The Clarion Angelfish, Holacanthus clarionensis, is a somewhat rare species in the aquarium trade, typically selling for $2500 to $4000 per fish, and these days more commonly seen as a captive-bred offering out of Bali Aquarich. Image by Elias Levy, CC-BY-2.0

The Clarion Angelfish, Holacanthus clarionensis, is a somewhat rare species in the aquarium trade, typically selling for $2500 to $4000 per fish, and these days more commonly seen as a captive-bred offering out of Bali Aquarich. Image by Elias Levy, CC-BY-2.0

The CITES Secretariat’s recommendations include support for the listing of all nautiloids in Appendix II. This will likely have little impact on the aquarium trade in the species, which appears to be extremely limited.

A Chambered Nautilus, on display at the Monterey Bay Aquarium. Image by Eric Kilby, CC-BY-SA-2.0

bn A Chambered Nautilus, on display at the Monterey Bay Aquarium. Image by Eric Kilby, CC-BY-SA-2.0

A listing of nautiloids will likely have little impact on the aquarium trade in the various species, which appears to be extremely limited based on information from AquariumTradeData.org, with never more than 200 Nautilus spp. being imported to the US in a given year, and usually significantly less.

US import data on all nautiloid species from AquariumTradeData.org. Key: Gray = 2000, Green = 2008, Blue = 2009, Red = 2011.

US import data on all nautiloid species from AquariumTradeData.org. Key: Gray = 2000, Green = 2008, Blue = 2009, Red = 2011.

It is the consideration of the the Banggai Cardinalfish for Appendix II listing that perhaps will garner the most attention from the aquarists, and this proposal currently has a recommendation to approve coming from the CITES Secretariat (it should be noted that the Secretariat’s recommendations are just that; they are not binding decisions already set).

What is CITES?

For any reader unfamiliar with CITES, the Convention on International Trade in Endangered Species of Wild Fauna and Flora, CITES.org includes a detailed introduction for review. This international agreement is currently voluntarily adhered to by 183 countries. CITES listings already play a role in the international trade of several groups of species traded for aquarium purposes, perhaps most notably including many corals and all seahorses.

Listings of a species, genus or family under CITES Appendices I, II or III, has various trade ramifications. Appendix I species essentially being off limits, Appendix II species having their trade controlled, and Appendix III with more minimal trade documentation requirements than Appendix II (view detailed explanations of Appendices on the CITES website).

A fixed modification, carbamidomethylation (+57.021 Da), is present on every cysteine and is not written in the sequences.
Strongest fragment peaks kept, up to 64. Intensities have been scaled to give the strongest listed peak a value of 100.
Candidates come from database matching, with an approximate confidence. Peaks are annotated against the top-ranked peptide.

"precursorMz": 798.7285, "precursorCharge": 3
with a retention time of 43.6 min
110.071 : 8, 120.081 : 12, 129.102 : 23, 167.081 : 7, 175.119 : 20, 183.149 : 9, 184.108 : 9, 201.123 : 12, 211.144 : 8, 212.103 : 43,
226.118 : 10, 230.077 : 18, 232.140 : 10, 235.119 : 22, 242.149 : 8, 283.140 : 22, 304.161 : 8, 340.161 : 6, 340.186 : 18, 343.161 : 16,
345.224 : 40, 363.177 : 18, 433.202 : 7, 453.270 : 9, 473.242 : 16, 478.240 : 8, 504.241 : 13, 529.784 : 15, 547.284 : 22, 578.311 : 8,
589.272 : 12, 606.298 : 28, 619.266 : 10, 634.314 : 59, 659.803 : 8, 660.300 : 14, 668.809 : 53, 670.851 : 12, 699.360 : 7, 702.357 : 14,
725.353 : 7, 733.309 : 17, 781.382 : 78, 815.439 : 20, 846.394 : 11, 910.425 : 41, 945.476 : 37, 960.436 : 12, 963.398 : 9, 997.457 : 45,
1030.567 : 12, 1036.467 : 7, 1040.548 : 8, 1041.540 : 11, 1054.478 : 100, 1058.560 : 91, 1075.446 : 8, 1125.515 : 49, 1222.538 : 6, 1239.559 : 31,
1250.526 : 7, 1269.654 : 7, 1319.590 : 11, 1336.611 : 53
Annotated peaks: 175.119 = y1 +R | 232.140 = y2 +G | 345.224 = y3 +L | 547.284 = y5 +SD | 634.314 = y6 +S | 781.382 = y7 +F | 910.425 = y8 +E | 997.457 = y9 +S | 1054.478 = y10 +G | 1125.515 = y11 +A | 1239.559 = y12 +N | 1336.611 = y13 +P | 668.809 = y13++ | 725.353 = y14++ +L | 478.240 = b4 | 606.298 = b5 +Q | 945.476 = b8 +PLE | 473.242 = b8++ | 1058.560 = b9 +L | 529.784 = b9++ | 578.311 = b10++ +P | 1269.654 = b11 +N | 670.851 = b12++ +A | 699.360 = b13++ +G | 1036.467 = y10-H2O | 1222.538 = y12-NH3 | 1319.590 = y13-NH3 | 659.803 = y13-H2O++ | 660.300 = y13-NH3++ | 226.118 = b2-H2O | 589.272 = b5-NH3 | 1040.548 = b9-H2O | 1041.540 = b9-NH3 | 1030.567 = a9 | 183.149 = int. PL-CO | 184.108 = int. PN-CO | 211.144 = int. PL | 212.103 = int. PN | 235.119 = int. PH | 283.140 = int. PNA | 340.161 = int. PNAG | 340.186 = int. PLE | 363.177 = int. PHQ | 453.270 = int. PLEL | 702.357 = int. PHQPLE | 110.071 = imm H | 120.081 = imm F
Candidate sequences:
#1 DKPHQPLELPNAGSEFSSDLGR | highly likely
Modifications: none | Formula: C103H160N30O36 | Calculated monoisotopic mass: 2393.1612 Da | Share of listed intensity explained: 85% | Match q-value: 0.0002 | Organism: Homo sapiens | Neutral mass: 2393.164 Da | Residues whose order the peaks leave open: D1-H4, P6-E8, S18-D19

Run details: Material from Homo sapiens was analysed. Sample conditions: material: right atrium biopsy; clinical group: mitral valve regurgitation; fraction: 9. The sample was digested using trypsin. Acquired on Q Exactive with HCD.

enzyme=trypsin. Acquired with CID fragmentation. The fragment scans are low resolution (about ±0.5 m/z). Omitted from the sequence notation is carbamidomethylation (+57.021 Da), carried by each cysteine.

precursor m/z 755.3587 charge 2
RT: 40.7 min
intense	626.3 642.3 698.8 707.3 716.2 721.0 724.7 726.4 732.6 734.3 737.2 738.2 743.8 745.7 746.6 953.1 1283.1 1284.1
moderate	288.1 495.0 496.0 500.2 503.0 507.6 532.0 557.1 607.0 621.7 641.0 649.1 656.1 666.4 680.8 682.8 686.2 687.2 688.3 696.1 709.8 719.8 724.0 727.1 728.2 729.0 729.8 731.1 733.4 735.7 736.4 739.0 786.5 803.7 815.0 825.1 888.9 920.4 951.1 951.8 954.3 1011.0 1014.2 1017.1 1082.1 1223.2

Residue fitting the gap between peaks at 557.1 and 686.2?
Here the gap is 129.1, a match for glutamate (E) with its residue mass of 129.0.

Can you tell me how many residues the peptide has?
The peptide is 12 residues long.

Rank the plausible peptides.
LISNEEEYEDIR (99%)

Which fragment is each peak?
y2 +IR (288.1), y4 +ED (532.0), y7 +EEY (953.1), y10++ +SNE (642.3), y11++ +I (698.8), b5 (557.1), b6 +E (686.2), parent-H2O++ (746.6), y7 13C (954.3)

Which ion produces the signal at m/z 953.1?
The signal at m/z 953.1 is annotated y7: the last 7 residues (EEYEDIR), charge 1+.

John Kamp at World of Fish in Duluth, MN, inspecting recently arrived Banggai Cardinalfish. The species remains a perennial favorite, generally in the top-10 species imported into the US.

John Kamp at World of Fish in Duluth, MN, inspecting recently arrived Banggai Cardinalfish. The species remains a perennial favorite, generally in the top-10 species imported into the US.

IUCN, CITES, the ESA, and the Banggai Cardinalfish

The Banggai Cardinalfish was first proposed for CITES listing in Appendix II by the United States during CoP14, at the Hauge, Netherlands, in 2007. Just a few months prior, the Banggai Cardinalfish had been listed on the IUCN Red List as an Endangered Species, where it remains at this time (it’s noteworthy that the Red List does not have any effect on trade in a species). The proposal to list the Banggai under CITES in 2007 ultimately failed.

Since that time, the trade in wild Banggai Cardinalfish has continued, although since roughly 2013, it appears that in some markets, captive-bred Banggai Cardinalfish produce by large scale operations in Asia have potentially overtaken the bulk of the trade volume in the species. After review in 2015, at the start of 2016, the Banggai Cardinalfish was listed within the US under the Endangered Species Act (ESA) as Threatened, with the Final Rule becoming effective February 19th, 2016.

A male Pterapogon kauderni holding a clutch of freshly spawned eggs in his mouth; this popular species is known for their paternal mouthbrooding behavior.

A male Pterapogon kauderni holding a clutch of freshly spawned eggs in his mouth; this popular species is known for their paternal mouthbrooding behavior.

The Reattempt to List the Banggai under CITES

With this latest proposal to list the Banggai under CITES, once again the debate over aquarium fisheries and the aquarium trade comes to the forefront, and not everyone is in agreement.

OATA, the Ornamental Aquatic Trade Association, is the organization representing the aquarium trade in the UK. OATA issued a position statement in opposition to the EU’s proposal to list the Banggai under Appendix II.

OATA beings by citing Indonesia’s ongoing opposition to the listing, something which was generally cited as part of the reason the 2007 proposal failed. “The proposal to list Banggai Cardinal fish on Appendix II is not supported by Indonesia, the only range country for the species. Indonesia considers that such a listing will do nothing to support their national management of the species.”